FREE SHIPPING ON ALL ORDERS
Free shipping applied automatically at checkout
For example, can I tape my Achilles while also taping for plantar fasciitis?
"The simple answer to this question is, yes, it is perfectly fine to apply multiple applications in most situations. In fact, in the clinic it is fairly rare that I use a single application technique in isolation. For example, with an acute lateral ankle sprain I may use a lymphatic assisting application to decrease swelling that uses no stretch on the tape while also using a lateral ankle technique which places moderate stretch on the tape in order to provide improved feedback and stability over the injured area. In this example, two very different techniques are utilized to achieve separate goals for the same injury.
What if I apply the tape incorrectly? Can I hurt myself if it is not the right application?
No. Typically we look for "best methods" in taping. If we tape appropriately, then the chance of injury is almost zero. -- Joe McCaleb, Licensed Physical Therapist, Colorado Springs, CO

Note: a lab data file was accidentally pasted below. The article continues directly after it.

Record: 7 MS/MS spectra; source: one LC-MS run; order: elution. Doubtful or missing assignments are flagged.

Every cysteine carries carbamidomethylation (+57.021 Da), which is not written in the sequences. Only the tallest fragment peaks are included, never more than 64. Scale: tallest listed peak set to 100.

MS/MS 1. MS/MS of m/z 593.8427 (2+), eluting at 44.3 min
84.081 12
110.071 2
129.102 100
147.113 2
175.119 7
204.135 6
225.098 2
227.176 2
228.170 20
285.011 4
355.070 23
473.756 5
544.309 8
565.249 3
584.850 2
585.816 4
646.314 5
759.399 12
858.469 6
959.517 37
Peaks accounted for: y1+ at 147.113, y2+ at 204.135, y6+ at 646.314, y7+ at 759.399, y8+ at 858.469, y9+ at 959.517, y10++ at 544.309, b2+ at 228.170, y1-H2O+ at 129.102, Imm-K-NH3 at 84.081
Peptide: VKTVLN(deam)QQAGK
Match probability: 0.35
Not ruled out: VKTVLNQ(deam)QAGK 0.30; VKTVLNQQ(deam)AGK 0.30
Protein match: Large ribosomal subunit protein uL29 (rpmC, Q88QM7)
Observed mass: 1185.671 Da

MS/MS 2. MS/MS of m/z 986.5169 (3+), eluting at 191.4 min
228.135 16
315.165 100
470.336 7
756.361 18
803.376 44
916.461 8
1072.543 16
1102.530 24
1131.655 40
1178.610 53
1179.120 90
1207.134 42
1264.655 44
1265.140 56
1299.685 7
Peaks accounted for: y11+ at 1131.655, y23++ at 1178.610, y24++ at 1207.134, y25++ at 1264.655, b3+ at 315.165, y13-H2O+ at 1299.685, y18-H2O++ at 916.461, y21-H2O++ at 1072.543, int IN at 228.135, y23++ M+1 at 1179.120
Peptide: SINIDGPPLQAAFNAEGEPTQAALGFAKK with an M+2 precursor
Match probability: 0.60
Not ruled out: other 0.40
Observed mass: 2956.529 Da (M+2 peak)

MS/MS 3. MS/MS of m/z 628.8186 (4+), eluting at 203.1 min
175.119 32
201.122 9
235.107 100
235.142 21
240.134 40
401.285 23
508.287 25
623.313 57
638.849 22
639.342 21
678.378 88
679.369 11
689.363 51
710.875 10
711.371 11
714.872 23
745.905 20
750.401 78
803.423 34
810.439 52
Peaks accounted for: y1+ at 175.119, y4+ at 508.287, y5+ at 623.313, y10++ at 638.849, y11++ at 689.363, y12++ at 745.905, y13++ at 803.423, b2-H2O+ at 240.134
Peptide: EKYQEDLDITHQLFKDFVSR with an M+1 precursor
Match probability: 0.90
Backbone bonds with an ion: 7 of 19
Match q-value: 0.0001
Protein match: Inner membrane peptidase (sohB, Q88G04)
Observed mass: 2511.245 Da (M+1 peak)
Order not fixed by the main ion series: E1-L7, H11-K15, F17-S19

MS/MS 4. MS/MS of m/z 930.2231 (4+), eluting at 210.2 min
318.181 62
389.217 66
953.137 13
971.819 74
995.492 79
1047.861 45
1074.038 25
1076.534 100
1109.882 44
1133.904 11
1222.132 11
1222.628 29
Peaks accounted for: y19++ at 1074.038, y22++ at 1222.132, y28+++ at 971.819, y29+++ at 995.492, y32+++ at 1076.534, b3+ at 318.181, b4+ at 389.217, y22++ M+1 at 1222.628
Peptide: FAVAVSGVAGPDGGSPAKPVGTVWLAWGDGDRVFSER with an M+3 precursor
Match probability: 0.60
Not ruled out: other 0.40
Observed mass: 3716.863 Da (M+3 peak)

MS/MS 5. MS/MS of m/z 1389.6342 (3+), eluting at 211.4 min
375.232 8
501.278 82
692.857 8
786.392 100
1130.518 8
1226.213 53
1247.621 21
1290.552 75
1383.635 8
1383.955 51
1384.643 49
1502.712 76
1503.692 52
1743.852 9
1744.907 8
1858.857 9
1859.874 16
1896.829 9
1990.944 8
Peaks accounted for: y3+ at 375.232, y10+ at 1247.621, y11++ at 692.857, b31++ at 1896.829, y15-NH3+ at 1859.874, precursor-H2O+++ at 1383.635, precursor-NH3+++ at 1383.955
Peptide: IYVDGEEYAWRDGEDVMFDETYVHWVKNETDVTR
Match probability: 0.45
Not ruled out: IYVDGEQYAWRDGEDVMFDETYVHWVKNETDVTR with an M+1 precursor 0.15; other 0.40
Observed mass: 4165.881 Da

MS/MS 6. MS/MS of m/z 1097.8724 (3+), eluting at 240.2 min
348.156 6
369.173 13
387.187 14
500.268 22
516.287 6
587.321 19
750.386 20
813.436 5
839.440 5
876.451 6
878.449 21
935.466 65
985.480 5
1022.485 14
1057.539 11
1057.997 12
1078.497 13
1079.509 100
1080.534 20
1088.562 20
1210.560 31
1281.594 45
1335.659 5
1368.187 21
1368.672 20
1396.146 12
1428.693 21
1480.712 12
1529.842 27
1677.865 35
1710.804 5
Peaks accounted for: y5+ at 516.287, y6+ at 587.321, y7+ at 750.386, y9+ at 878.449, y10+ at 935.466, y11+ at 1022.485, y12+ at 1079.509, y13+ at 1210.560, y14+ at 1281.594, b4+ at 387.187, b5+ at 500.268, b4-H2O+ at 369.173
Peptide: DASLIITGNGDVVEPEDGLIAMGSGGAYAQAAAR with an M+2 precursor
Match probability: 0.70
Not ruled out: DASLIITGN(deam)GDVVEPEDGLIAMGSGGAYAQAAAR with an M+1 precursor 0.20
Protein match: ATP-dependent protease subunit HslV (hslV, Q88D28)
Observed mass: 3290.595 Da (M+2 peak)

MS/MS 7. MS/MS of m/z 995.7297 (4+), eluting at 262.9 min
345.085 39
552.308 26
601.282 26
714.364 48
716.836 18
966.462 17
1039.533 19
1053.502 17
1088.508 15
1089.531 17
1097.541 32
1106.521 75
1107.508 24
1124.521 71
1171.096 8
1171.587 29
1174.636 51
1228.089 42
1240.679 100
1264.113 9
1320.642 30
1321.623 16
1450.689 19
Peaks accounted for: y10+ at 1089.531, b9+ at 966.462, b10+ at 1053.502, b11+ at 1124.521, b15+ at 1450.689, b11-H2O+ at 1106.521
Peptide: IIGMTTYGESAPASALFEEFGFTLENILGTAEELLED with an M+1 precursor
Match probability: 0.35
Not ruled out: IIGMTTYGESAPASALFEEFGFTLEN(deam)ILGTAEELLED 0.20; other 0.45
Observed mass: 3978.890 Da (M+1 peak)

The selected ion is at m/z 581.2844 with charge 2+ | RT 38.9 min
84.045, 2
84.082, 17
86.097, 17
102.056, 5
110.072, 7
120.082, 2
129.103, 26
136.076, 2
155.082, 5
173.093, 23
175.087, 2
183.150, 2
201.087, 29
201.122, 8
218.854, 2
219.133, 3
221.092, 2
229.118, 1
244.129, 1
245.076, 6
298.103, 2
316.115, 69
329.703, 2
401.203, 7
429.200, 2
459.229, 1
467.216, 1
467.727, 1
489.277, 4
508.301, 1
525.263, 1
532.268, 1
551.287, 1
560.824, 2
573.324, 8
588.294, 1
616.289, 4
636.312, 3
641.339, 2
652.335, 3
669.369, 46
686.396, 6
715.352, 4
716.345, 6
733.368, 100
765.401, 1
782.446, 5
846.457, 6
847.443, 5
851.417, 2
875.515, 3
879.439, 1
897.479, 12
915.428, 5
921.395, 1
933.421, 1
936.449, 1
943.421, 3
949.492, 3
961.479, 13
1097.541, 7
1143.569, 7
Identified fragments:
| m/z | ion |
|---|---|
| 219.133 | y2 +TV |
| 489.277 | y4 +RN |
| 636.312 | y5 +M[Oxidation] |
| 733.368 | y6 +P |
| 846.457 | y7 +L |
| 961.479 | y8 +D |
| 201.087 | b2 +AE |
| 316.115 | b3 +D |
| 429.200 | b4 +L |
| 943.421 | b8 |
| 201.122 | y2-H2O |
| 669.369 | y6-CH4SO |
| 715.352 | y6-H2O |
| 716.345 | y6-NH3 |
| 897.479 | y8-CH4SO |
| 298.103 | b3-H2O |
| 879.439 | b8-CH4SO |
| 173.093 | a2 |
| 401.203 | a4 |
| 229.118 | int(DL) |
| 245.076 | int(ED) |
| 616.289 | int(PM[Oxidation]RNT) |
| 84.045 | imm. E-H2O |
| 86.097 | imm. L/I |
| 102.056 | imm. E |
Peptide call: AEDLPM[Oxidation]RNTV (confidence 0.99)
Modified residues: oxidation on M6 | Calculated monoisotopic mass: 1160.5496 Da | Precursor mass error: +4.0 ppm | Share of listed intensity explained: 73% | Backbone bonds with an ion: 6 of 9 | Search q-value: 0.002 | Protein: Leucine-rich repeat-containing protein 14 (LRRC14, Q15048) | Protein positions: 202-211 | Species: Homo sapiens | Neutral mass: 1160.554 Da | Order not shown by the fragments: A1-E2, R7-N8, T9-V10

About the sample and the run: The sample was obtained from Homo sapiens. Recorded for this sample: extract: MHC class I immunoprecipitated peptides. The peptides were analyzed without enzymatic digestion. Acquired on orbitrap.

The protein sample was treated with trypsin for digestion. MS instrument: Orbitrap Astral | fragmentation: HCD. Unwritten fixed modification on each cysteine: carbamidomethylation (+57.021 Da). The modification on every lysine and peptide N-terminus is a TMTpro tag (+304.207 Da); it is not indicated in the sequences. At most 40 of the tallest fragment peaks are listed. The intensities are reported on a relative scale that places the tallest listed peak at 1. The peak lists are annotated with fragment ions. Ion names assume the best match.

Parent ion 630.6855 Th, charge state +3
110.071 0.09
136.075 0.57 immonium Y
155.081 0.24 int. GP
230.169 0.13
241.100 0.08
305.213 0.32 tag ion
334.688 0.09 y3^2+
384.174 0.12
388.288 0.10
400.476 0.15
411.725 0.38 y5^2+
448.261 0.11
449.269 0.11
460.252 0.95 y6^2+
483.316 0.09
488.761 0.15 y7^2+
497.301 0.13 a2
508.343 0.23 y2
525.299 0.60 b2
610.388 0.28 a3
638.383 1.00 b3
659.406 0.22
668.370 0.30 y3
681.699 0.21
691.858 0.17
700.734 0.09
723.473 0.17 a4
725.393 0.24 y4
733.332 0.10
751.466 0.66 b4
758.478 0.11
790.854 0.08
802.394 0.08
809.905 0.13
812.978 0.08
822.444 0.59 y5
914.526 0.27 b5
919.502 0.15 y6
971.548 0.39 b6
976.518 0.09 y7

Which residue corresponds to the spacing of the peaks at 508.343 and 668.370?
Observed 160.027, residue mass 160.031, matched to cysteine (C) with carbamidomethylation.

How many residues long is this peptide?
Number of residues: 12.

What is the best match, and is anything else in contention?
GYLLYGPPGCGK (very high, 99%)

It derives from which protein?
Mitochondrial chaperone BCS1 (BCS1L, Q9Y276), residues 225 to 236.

American employees spend roughly a third of their time at work, and many jobs - particularly in offices - are stationary. However, exercise is a vital and important aspect of a healthy lifestyle. So what do you do when you need to burn calories but are stuck in your cubicle? Consider the following.
Click the image for a full size version.
Click the image for a full size version.
First, is an updated version of our hip flexor video. KT Tape helps to relax and support the muscles that make up the hip flexor group so that the healing process can begin. Using KT Tape will help to increase circulation as well as send positive signals to the muscles affected. Additional treatment entails resting, icing, light stretching, and eventually balance and strength training.
[youtube width=585 height=327]vISZoa5HM8Y[/youtube]
This video is an update for our ankle sprain application. This application can be used for a variety of ankle issues including ankle sprains, stretched ligaments, inflamed tendons, or general ankle weakness. The added support will give you the confidence and support during the rehabilitation phase of an injury as well as the stability and pain relief during activity.